CFL eliminating fully padded practices during regular season, effective now

Will NFL eliminate full-contact practices? (2:29)

With the news of the CFL getting rid of full-contact practices, Michael Smith and Jemele Hill question if this is the direction the NFL will eventually go. (2:29)

The Canadian Football League has taken the significant step of eliminating pads from all regular-season practices, a policy that will begin immediately and will effectively limit contact to games following the end of preseason training camp.

The decision, announced Wednesday by commissioner Randy Ambrosie and the CFL Players Association, escalates rapid attempts by football executives at all levels across North America to minimize the physical pounding players endure.

Ambrosie said the change was not aimed specifically at addressing concussions. It did come two months after a Boston-based study found chronic traumatic encephalopathy (CTE) in nearly all of the 202 brains sampled from former football players.

The NFL's current CBA limits teams to 14 padded practices during the regular season, 11 of which must come in the first 11 weeks of the season. Teams are not required to use them all, and some don't.

Asked if the NFL would consider a policy similar to that of the CFL, via a negotiation with the NFL Players Association, a league spokesman said: "We are eager to discuss with the union at the earliest possible time health and safety matters and all other issues covered by the CBA."

Under the CFL policy, the only padded equipment that players will be allowed to wear during practice will be helmets. In a phone interview, Ambrosie said the policy should mostly impact offensive and defensive linemen.

"Those guys are literally hitting each other on every play," Ambrosie said. "In one game's worth of hitting, you're probably getting hit or being hit more times than most people would be in a lifetime. It sound crazy, but it's true. It does take a toll on the body.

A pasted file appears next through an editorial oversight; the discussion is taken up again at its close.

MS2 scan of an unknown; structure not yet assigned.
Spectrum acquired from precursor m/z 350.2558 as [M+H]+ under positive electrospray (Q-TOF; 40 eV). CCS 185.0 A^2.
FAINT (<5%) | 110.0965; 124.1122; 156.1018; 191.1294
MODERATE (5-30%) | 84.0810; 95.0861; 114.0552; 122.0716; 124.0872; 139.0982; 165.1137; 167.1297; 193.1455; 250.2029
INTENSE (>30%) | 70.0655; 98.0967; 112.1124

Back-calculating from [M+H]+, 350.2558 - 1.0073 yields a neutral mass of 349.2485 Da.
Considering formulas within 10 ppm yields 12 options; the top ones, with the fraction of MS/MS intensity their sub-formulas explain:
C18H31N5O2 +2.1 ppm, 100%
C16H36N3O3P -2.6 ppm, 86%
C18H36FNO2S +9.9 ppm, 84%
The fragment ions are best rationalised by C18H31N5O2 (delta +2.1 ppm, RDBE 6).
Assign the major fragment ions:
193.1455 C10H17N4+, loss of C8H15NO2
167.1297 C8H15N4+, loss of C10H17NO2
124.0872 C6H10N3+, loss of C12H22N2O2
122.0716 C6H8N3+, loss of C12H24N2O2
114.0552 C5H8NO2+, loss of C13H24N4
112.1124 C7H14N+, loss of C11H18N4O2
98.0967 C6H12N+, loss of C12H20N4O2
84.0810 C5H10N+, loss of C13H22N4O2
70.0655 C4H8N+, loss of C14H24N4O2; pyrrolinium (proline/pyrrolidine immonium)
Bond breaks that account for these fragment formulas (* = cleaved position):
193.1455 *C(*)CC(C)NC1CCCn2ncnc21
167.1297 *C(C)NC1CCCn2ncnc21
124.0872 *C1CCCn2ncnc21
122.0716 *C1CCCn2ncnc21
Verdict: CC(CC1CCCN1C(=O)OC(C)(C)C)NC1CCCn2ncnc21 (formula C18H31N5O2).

"Those guys go throughout a lot in a long season. If we can get them to throttle back on practices, and not have constant pounding, our feeling -- with our players' association as a great partner in this -- is that it will be good for the players and our fans. Our fans want to see our best players on the field. If we can help the guys recover faster from the games and be better players the following week, if it results in one less injury, then it's worthwhile."

Ambrosie, who played in the CFL from 1985-93, said the league will monitor whether the decreased contact has a negative impact on games or quality of play. "The idea that somehow a practice with contact is going to be game-alerting, or the lack of it will be game-altering, I think we can challenge that," he said.

"It's going to challenge our coaches to find innovative ways to simulate the intensity of big, strong, fast guys going at one another. But I think it's a good bet. We've got world-class coaches in the CFL, and I like our chances of training and developing our guys with new techniques, and that's really the challenge we've laid at their doorstep."

The CFL is in Week 13 of 20.

Ambrosie started in July, well after the season started, and he said he started talking to the CFLPA about the policy as soon as he could. They came to an agreement, and since it was safety-related, they decided to make the change now.

The NFL's CBA does not expire until after the 2021 season. Any changes before then would have to be negotiated by the league and the NFLPA, which has been in contact with the CFLPA about the issue.

NFPLA assistant executive director George Atallah tweeted Wednesday that the CFL's announcement was an "interesting development."